The town of Ocean City’s objections to two offshore wind farm proposals are getting an airing in Annapolis.
A new Maryland General Assembly bill would prohibit any turbines from being erected within 26 miles of the coast, mirroring a resolution that sailed through the Town Council last month.
The bill is likely to face stiff headwinds in the Democratically controlled legislature, which has backed several renewable energy initiatives in recent years. No Democrats have signed on to support the measure.
Identical House and Senate versions of the measure are scheduled to be debated in committee rooms next week.
Maryland law allows the projects to be constructed between 10-30 miles of the coast. That has drawn loud protests from Ocean City’s tourism industry and officials, who say the structures will disrupt visitors’ “pristine” views of the water.
Delegate Mary Beth Carozza, R-38C-Worcester, said the state hasn’t done enough to assuage the local community’s concerns.
“Enough serious questions have been raised about jeopardizing the natural environment and the impact on our tourism industry” to justify pushing back the structures beyond “visible distance,” she said.
That can’t be done, the project’s developers say.
U.S. Wind, Inc. is planning to initially build 32 turbines as close as 17 miles offshore. The company, a subsidiary of the Italian constructing firm Toto Holdings SpA, agreed last year to move the site back from 12 miles in response to Ocean City’s concerns.
Meanwhile, Deepwater Wind is looking to construct 15 turbines in an area more than 19 miles northeast from the coast of Maryland.
Both leases underwent a “rigorous” state and federal process of environmental review and community outreach that addressed concerns like those raised by Ocean City’s leaders, said Clint Plummer, Deepwater’s vice president of development.
“It’s not really possible for the leases to be moved,” he said. “There’s a long process that went into establishing them, and today they are a property right as much as the rent on your apartment or on your home.”
As one of America’s first large-scale offshore wind developments, the $2 billion investment by both companies was bound to draw some pushback, Plummer said. But he countered that the town’s visibility concerns are overstated, saying only the top of the blades will be seen from Ocean City’s point of view.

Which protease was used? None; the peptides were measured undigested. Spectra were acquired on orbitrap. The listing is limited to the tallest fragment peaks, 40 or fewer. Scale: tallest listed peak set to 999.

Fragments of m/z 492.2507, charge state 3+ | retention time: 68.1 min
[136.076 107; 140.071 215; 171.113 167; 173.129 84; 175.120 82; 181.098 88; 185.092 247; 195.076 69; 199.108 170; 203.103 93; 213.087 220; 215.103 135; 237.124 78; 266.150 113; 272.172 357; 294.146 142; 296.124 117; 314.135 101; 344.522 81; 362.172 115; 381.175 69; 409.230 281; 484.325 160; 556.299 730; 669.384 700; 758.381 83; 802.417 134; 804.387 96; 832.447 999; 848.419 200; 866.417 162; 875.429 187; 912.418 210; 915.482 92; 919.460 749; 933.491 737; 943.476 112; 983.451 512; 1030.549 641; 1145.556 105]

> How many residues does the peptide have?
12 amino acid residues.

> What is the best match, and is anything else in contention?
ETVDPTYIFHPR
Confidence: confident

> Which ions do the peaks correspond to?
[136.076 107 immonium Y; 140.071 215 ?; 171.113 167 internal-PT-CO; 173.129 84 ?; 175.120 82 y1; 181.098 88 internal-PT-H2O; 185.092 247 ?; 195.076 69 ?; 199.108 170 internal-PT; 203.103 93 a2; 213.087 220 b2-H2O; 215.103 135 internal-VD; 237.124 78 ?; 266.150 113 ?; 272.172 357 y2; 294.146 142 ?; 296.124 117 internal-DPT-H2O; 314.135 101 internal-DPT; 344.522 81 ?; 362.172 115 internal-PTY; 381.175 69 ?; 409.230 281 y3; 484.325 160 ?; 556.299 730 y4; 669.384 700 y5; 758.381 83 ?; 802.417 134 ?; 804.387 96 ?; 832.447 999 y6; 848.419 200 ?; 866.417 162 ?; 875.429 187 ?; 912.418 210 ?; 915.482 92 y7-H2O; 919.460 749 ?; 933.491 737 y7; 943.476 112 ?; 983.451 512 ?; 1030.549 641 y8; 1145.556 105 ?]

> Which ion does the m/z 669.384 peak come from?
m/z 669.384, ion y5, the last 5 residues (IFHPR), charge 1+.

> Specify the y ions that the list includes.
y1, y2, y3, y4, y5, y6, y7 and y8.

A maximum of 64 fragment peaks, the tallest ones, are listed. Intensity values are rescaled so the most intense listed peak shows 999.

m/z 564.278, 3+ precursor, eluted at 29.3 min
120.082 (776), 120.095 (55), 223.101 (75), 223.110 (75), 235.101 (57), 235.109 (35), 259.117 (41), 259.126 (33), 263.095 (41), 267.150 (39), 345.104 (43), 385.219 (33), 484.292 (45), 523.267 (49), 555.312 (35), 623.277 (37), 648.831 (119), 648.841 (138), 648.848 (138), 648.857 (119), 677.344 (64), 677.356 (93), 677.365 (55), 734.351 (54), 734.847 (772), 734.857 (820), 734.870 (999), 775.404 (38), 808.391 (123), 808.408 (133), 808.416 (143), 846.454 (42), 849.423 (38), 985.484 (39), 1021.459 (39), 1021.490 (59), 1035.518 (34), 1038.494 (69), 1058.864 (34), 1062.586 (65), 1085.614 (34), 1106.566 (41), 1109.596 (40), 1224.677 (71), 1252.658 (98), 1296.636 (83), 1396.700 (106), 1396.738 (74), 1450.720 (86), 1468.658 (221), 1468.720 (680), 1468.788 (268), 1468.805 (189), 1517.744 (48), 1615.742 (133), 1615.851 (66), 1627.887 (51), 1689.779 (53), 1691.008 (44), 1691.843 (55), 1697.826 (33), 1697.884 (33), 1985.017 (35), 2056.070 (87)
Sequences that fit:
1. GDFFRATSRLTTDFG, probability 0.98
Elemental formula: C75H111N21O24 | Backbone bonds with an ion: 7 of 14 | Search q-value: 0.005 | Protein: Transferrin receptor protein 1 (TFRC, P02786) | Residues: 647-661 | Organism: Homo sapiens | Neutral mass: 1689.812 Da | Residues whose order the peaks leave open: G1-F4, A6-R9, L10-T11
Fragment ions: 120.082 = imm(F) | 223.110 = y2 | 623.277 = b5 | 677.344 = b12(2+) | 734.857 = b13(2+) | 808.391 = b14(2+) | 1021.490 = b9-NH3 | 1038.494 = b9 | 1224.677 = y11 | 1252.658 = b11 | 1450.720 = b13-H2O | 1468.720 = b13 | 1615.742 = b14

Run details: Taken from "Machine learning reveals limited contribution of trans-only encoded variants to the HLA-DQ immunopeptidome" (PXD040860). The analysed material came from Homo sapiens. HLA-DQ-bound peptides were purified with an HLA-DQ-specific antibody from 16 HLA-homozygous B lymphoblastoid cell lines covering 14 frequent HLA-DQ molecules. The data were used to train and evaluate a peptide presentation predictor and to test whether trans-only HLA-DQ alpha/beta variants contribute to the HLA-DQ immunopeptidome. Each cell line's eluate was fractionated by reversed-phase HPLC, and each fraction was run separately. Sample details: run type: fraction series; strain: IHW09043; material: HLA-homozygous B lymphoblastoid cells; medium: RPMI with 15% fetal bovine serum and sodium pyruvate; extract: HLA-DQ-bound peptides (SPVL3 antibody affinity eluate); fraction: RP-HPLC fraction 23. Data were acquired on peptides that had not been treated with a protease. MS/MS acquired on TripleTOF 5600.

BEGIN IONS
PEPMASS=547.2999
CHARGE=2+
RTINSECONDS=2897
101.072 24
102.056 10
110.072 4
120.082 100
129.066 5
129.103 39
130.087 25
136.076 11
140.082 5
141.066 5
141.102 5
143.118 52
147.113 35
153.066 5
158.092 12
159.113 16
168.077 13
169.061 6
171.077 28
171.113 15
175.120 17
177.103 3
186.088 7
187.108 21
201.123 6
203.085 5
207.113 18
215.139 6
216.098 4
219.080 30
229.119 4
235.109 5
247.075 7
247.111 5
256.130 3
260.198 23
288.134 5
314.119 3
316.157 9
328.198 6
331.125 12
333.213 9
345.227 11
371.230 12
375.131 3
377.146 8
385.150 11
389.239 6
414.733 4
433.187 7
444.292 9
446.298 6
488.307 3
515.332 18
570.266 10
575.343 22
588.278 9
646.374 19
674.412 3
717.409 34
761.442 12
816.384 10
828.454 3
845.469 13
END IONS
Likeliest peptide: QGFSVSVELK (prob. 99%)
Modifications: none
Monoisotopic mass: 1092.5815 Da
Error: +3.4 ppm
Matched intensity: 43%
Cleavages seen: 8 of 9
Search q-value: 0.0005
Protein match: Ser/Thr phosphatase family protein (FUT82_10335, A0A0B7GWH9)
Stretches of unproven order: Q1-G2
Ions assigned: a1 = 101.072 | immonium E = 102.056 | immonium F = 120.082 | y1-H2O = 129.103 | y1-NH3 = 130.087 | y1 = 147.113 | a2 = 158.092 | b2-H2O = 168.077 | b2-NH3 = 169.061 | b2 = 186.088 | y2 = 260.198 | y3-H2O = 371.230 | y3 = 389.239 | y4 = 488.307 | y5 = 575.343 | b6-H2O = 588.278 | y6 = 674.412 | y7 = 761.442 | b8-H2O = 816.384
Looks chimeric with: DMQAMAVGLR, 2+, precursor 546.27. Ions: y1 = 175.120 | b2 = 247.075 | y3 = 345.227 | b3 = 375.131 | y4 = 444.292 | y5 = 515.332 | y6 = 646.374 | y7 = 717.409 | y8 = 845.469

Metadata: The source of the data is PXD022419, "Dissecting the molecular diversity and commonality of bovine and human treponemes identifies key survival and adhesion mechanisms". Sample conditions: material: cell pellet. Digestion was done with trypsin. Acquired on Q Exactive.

He also questioned whether the measure could be applied to the existing projects.
The bill’s language deals with decisions made by the state Public Service Commission. But the commission’s governor-appointed board weighed in on the two projects last May, approving ratepayer subsidies aimed at offsetting the construction costs.
“From our initial read of the legislation, there appears to be some ambiguity about whether the bill would apply retroactively to PSC-approved projects, but we have not yet done a legal analysis on that issue,” said Tori Leonard, a commission spokeswoman, in a statement.
Karla Raettig, executive director of the Maryland League of Conservation Voters, accuses the bill’s sponsors of trying to kill the projects before they get off the seafloor.
“With an industry that’s investing a lot of money into Maryland, it does not send the right signals,” Raettig said.
The Public Service Commission’s final order is open to interpretation about how far the turbines should be built offshore, as Delegate Chris Adams, R-37B-Wicomico, sees it.
“I believe it’s a very realistic ask,” he said of the bill.
The Senate Finance Committee is expected to take up the bill Tuesday, while the House Economic Matters committee has a hearing set for Thursday.
Last year, Maryland lawmakers agreed to accelerate the state’s transition to clean electricity, increasing the percentage of energy that must come from renewable sources from 20 percent in 2022 to 25 percent by 2020.
Two bills under debate this year would go even further, pushing the Renewable Portfolio Standard to 50 percent by 2030 or, alternatively, 100 percent by 2035.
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